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Types & Stages

 
Types & Stages

Chapter: 5 - Types & Stages

Subchapter: 7 - Inflammatory Breast Cancer

Inflammatory Breast Cancer is another uncommon but aggressive form of cancer, in which abnormal cells infiltrate the skin and lymph vessels of the breast. This type of cancer usually does not produce a distinct tumor or lump that can be felt and isolated within the breast. Symptoms begin to appear when the lymph vessels become blocked by the cancer cells; the breast typically becomes red, swollen, and warm. The breast skin may appear pitted like an orange peel, and the nipple’s shape may change, causing it to appear dimpled or inverted.

Typically, Inflammatory Breast Cancer grows rapidly and requires aggressive treatment. It may be classified as Stage 3B, 3C, or even Stage 4, depending on your physician’s diagnosis and the results of your biopsy. The treatment most oncologists recommend includes initial chemotherapy followed by a mastectomy and chest wall radiation therapy. The doctor may recommend additional chemotherapy and hormone treatments following radiation.

Related Questions

  • Shelia Combs Profile

    I was started on Xeloda oral chemo today. Has anyone else ever taken this?

    Asked by anonymous

    Learning About Breast Cancer
    over 6 years 2 answers
    • Thumb avatar default
      anonymous
      Comment
    • Katrina Carrera Profile
      anonymous
      Stage 2A Patient

      No, my chemo is being administered intravenously. I'm on Taxol

      Comment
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  • tes tes Profile

    Just had 1st chemo 2days ago. Been in bed ever since. Fatigue too much to bear. Water makes me more nauseous in spite of anti nausea drugs. How long will this fatigue last? Any tips?

    Asked by anonymous

    Learning About Breast Cancer
    over 2 years 5 answers
    • View all 5 answers
    • Thumb avatar default
      anonymous
      Learning About Breast Cancer

      When I was going thru chemo I couldn't stand the taste of water, so I drank Simply Lemonade. Hope you feel better soon. Always call your doctor to ask any questions. They should be there for you.

      Comment
    • Sharon Danielson Profile
      anonymous
      Survivor since 2007

      It varies with each person. I was quite exhausted for the first 4 to 5 days, then gradually OK. During the 2nd week, I was out taking care of my 7 horses and ponies.

      You need to find something to keep you hydrated. Maybe try some of the old fashion remedy, 7 Up and soda crackers. Gatoraid,...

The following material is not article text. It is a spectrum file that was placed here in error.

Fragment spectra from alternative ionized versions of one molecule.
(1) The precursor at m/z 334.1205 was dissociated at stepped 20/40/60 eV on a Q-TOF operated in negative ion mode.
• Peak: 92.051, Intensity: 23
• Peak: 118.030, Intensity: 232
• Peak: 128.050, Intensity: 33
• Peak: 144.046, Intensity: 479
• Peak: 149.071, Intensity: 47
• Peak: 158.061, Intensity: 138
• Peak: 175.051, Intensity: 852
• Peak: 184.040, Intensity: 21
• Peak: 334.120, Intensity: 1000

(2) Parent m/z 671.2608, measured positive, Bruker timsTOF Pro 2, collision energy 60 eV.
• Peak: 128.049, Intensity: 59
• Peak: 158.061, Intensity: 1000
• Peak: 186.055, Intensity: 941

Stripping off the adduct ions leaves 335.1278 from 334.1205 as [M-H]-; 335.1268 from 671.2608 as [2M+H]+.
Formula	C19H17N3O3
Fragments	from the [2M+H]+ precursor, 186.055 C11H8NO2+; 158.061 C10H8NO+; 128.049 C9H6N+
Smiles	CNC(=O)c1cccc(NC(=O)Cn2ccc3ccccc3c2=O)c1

more

      It varies with each person. I was quite exhausted for the first 4 to 5 days, then gradually OK. During the 2nd week, I was out taking care of my 7 horses and ponies.

      You need to find something to keep you hydrated. Maybe try some of the old fashion remedy, 7 Up and soda crackers. Gatoraid, or Ginger Ale may also work. If these seem a bit over-powering, you can always water them down with tap water. Put a few ice cubes in too. Anything liquid you can get down is truly ok unless it is a 5th of Vodka!!!

      You really need to get the nausea under control so be sure and don't be shy about bugging your oncologists office. If you become constipated.... which is very common, I was told to take Miralax. If relieved my problem without giving me any cramping. Take care, I hope you find a way quickly to get through the side effects. Sharon

      Comment
  • Jan  Hasak Profile

    Does exercise help when you are undergoing chemotherapy?

    Asked by anonymous

    Survivor since 2003
    about 7 years 3 answers
    • Janelle Strunk Profile
      anonymous
      Family Member or Loved One

      Exercising while undergoing chemotherapy can be beneficial both psychologically and physically. Light and stimulating exercise can help to reduce fatigue and the risk of thrombosis (blood clotting in the veins). It can also keep the bones strong and healthy and reduce the risk of weight gain...

      more

      Exercising while undergoing chemotherapy can be beneficial both psychologically and physically. Light and stimulating exercise can help to reduce fatigue and the risk of thrombosis (blood clotting in the veins). It can also keep the bones strong and healthy and reduce the risk of weight gain related to chemotherapy. A walk or gentle run has also been known to help with mild nausea. Additionally, exercise can increase your sense of self-empowerment and improve social integration.

      You need to remember that your ability to perform strenuous exercise may be impaired, so you need to develop a light exercise routine and find a balance that is most beneficial to you.

      Hope this helps!

      Comment
    • Ali S Profile
      anonymous
      Survivor since 2011

      It helped me!

      Comment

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Breast cancer affects one out of every eight women in their lifetime.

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